Update: The Hall of Stats was accepted as a poster presentation!
I love this site. I really like to talk about it.
For that reason, I've officially sent a presentation abstract for SABR 43 in Philadelphia this summer. Below, you can read my abstract (I used 499 of my 500 words).
Title: The Hall of Stats: An alternate Hall of Fame populated by a mathematical formula.
The Hall of Stats was conceived because the Hall of Fame voting process has become a political nightmare. A massive backlog of worthy candidates is piling up—some because of association with PEDs (or simply suspicion), but some because voters just don’t realize how good they were. There seems to be a false perception of what the Hall of Fame actually is. It’s not all Ruth, Mathewson, Cobb, and Wagner. For every Walter Johnson in the Hall of Fame there’s a Jesse Haines. For every Henry Aaron there’s a Tommy McCarthy.
Should each player better than Haines and McCarthy get in? No. But a player shouldn’t have to be Babe Ruth—or even Bert Blyleven—to get into Cooperstown.
There are 208 players in the Hall of Fame based on their MLB careers. According to the Hall of Stats, Blyleven ranks 34th among eligible players. He should have breezed into the Hall, but instead it took fourteen tries. Curt Schilling ranks 43rd. Jeff Bagwell ranks 50th. Kenny Lofton—who received less than 5% of the vote—ranks 92nd. There’s no reason to keep these players out of the Hall of Fame… if you look at things objectively.
That’s what the Hall of Stats does. It ignores anything that happened off the field—PEDs, lifetime bans, MVP awards, etc. The Hall of Stats takes the current number of players in Cooperstown (208), kicks everybody out, and re-populates itself with the top 208 players according to a mathematical formula. What you get is an objective Hall free of politics, grandstanding, and double jeopardy.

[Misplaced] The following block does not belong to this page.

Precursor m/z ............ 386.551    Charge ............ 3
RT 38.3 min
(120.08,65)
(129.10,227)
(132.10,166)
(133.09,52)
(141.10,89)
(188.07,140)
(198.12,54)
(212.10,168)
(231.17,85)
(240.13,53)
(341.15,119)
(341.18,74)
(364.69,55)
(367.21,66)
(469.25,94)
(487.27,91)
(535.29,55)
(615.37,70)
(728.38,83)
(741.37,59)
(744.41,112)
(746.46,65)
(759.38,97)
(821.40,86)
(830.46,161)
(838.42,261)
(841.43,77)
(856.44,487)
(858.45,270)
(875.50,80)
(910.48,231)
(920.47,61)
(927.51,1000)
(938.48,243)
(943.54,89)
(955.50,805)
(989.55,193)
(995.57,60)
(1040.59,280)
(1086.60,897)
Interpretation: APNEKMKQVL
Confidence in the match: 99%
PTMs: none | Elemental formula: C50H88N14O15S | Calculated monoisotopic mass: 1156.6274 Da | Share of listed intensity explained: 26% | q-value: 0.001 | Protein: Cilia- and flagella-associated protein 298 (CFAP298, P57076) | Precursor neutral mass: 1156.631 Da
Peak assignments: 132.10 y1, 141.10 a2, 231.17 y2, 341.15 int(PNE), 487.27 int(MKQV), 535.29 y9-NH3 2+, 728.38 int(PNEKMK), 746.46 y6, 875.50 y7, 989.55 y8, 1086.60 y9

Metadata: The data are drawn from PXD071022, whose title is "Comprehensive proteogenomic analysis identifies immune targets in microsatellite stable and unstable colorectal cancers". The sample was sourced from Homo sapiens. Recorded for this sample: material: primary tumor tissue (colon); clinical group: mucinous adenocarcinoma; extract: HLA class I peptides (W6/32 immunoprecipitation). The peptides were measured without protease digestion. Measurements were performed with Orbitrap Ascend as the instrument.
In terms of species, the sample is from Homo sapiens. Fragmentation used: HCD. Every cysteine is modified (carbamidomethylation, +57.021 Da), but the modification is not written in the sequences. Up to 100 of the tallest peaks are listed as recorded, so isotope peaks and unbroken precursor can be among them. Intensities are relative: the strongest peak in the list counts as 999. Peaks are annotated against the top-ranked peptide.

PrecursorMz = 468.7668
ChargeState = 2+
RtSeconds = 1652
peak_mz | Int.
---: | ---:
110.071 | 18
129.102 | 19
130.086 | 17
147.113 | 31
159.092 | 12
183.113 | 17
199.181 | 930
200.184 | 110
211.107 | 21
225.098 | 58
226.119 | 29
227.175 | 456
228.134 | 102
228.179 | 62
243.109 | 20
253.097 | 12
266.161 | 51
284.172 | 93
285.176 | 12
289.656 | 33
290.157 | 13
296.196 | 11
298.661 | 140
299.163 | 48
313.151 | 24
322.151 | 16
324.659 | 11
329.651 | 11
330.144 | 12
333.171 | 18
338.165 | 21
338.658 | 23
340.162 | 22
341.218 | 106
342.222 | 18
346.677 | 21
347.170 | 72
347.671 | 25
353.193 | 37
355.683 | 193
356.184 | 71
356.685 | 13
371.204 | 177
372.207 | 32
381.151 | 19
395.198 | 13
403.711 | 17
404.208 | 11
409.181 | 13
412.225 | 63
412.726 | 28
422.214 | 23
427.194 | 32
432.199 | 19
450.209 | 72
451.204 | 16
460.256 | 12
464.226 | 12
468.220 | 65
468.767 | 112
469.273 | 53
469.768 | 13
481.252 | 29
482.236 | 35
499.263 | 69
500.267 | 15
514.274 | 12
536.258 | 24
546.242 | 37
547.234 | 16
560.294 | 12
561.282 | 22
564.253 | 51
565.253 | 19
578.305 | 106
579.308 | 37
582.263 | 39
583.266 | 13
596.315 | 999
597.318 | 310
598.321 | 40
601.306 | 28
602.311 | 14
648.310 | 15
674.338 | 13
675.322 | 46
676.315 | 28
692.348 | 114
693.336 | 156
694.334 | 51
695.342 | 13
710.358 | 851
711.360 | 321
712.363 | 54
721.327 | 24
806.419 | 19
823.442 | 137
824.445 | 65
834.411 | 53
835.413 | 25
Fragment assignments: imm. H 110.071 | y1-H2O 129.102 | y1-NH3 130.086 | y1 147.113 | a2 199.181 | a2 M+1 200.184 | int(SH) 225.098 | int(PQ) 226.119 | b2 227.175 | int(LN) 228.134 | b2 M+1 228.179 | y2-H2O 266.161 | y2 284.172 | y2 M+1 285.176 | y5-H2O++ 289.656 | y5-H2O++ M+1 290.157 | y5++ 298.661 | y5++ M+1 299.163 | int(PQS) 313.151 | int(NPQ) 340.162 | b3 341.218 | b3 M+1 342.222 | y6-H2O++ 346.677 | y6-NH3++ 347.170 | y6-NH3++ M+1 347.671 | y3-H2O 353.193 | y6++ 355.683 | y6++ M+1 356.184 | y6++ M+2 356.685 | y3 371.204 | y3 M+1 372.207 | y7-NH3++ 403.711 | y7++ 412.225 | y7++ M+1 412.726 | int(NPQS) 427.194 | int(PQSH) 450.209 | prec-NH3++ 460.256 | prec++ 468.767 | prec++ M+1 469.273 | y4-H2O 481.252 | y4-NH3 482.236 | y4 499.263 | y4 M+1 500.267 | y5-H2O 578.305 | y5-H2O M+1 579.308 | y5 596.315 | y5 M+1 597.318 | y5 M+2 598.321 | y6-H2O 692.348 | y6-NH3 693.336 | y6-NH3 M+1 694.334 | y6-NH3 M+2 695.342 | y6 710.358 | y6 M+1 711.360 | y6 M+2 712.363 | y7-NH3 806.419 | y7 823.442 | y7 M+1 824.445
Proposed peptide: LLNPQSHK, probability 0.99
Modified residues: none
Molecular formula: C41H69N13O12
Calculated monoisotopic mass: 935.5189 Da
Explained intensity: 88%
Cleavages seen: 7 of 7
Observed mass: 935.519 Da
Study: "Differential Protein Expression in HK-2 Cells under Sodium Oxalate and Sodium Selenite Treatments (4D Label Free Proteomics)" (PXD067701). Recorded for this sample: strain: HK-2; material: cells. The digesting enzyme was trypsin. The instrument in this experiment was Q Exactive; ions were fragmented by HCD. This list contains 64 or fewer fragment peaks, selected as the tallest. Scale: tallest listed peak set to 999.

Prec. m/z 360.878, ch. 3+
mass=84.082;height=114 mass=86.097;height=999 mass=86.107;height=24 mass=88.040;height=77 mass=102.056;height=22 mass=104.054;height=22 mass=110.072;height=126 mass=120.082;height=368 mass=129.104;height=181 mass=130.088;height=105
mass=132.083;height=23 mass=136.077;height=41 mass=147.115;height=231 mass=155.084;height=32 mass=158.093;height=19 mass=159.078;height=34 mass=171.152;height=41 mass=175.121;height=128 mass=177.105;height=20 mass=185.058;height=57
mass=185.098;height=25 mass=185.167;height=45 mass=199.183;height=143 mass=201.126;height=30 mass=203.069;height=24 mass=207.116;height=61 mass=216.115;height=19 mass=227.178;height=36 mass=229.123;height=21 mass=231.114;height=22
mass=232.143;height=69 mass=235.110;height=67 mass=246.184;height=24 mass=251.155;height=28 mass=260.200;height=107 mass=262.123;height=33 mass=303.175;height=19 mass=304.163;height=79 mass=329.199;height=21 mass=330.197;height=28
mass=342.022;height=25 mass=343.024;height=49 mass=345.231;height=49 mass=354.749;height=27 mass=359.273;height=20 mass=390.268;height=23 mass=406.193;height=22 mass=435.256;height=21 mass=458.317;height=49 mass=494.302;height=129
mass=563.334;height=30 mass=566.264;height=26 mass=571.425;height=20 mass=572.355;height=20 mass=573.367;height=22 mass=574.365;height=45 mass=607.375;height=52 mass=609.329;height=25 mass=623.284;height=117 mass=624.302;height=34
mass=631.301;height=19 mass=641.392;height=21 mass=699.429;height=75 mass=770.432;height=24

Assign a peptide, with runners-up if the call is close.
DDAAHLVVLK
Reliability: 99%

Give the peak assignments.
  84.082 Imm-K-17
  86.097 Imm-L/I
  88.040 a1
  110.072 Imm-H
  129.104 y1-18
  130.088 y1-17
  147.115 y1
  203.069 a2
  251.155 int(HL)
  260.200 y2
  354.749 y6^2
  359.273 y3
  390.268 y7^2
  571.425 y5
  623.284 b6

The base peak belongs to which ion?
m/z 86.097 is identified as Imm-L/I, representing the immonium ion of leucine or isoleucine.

The formula is based on Wins Above Replacement and Wins Above Average from Baseball-Reference. A series of adjustments are made to deal with shorter 19th century schedules, greater 19th century pitching workloads, the grueling act of catching, and more. The adjusted WAR component represents longevity while the adjusted WAA component represents peak. They are combined and indexed to 100 (and called Hall Rating) so the Hall of Stats borderline is represented by a Hall Rating of 100.
Babe Ruth has a Hall Rating of 404. Blyleven’s is 189. Lofton’s is a robust 132 while Hall of Famer McCarthy is merely 27. 70 of the 208 players in the Hall of Fame (just about one third) are removed from the Hall of Stats.
The Hall of Stats aims to show how run- and win-value statistics can be used to measure a player’s Hall of Fame case. It also visualizes what a “default Hall” would look like if it was populated simply by the numbers. Should numbers be the only arbiter of who gets into Cooperstown? Certainly not. The Hall of Stats, and its accompanying website, is merely meant to serve as a conversation starter. That objective starting point is one thing that’s sorely lacking in the Hall of Fame voting process today.
The Hall of Stats does all of this with an ultra-modern website that features every player in Major League history, run-value-based similarity scores, rankings for every player (overall and by position), and more.
I've given a number of talks before about web development, but never about baseball (except for an internal one inside my company). I really hope I get the chance to do it.